Consider Naseer's take on his hugely acclaimed roles in 'Junoon' and 'Manthan': "I did precisely what I should not have done, but didn't manage to completely ruin either film with my misguided energy." Naseer feels his relentless focus on the characterization diluted the very ideas they represented. Well even if discerning audiences noticed a tinge of a theatrical performance in Nasser's outbursts like "Javed bhai, Hum Delhi Haar Gaye hai", they hardly found it self-defeating. It's only the unforgiving benchmark of Naseer's detached probe that makes him own up the glitch, essentially a directorial flaw and a painfully recurring feature of every Shyam Benegal film (much before his fatal derailment with such ghastly star-stuck products like Zubeida, Welcome to Sajjanpur and Well Done Abba) including his critically acclaimed Nishant. Barring Naseer, Amrish Puri, Anant Nag and to an extent Shabana Azmi, almost every other character in Nishant seems to be trying too hard to make an impression, some even ham in the process. No wonder, the glaring divide between the rustic enactment of the real locales handpicked to 'perform' the crowd scenes and the artifice of the superimposed play-actors assumes comic proportions in many frames. How fatal could it get for a critically acclaimed film? Well, making a documentary on Satyajit Ray is way easier than matching his conviction and craft in filmmaking. Notwithstanding the accidental opportunity that came Naseer's way to work with offbeat champions like Benegal, Mrinal Sen and Gautam Ghose, the sheer abundance of his talent clearly deserved the green house of at least one Ray film. That it never happened should go down as one of the biggest tragedies of Indian cinema.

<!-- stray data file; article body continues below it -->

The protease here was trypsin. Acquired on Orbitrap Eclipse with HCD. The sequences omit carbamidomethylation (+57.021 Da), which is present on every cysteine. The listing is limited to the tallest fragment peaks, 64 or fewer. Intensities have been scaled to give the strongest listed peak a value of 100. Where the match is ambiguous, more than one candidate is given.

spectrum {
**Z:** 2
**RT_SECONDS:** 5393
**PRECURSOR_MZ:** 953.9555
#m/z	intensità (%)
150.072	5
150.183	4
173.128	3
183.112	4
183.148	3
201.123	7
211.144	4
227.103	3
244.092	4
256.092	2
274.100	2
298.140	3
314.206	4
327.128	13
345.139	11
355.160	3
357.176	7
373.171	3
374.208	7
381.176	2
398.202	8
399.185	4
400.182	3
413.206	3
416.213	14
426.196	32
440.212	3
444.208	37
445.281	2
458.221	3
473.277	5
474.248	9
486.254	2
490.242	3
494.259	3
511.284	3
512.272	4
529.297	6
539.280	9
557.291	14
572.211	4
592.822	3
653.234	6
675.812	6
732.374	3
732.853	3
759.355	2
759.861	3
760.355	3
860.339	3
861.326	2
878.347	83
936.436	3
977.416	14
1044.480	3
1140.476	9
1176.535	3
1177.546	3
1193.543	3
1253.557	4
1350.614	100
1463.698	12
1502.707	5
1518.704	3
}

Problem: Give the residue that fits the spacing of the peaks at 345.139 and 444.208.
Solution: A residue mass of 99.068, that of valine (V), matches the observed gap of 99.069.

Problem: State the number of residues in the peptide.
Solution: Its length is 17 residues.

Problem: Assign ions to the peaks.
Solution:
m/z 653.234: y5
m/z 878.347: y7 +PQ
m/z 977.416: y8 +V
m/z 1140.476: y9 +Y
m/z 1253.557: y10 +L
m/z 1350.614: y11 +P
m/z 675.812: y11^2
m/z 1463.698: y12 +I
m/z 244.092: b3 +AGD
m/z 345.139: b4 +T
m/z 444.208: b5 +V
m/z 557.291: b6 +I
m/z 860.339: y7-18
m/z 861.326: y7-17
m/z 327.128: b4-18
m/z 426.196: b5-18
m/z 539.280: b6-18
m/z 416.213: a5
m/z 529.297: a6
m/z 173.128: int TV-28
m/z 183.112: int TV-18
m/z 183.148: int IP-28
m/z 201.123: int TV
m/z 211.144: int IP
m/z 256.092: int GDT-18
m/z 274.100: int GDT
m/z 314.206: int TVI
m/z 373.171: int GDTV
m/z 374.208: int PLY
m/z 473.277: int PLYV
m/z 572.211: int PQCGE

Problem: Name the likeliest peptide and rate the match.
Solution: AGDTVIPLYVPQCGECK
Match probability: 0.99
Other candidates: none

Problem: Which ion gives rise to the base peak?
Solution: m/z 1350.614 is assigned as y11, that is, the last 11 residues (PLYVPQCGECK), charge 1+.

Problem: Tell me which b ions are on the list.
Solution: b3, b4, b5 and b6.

Elaborating his love for theatre, Naseer remarks, "The finest definition of theatre that I have come across is one-actor-one-audience implying of course that any meaningful interaction between two people anywhere fits the definition of ideal theatre, with the same qualities needed of both participants as are required from them in an actual theatre. Theatre really is a one-on-one experience." Bull's eye! Wish we could also regard theatre as a green space of possibilities - as actors, directors, critics and spectators - to let the fulfilment reside in the possibilities somewhere.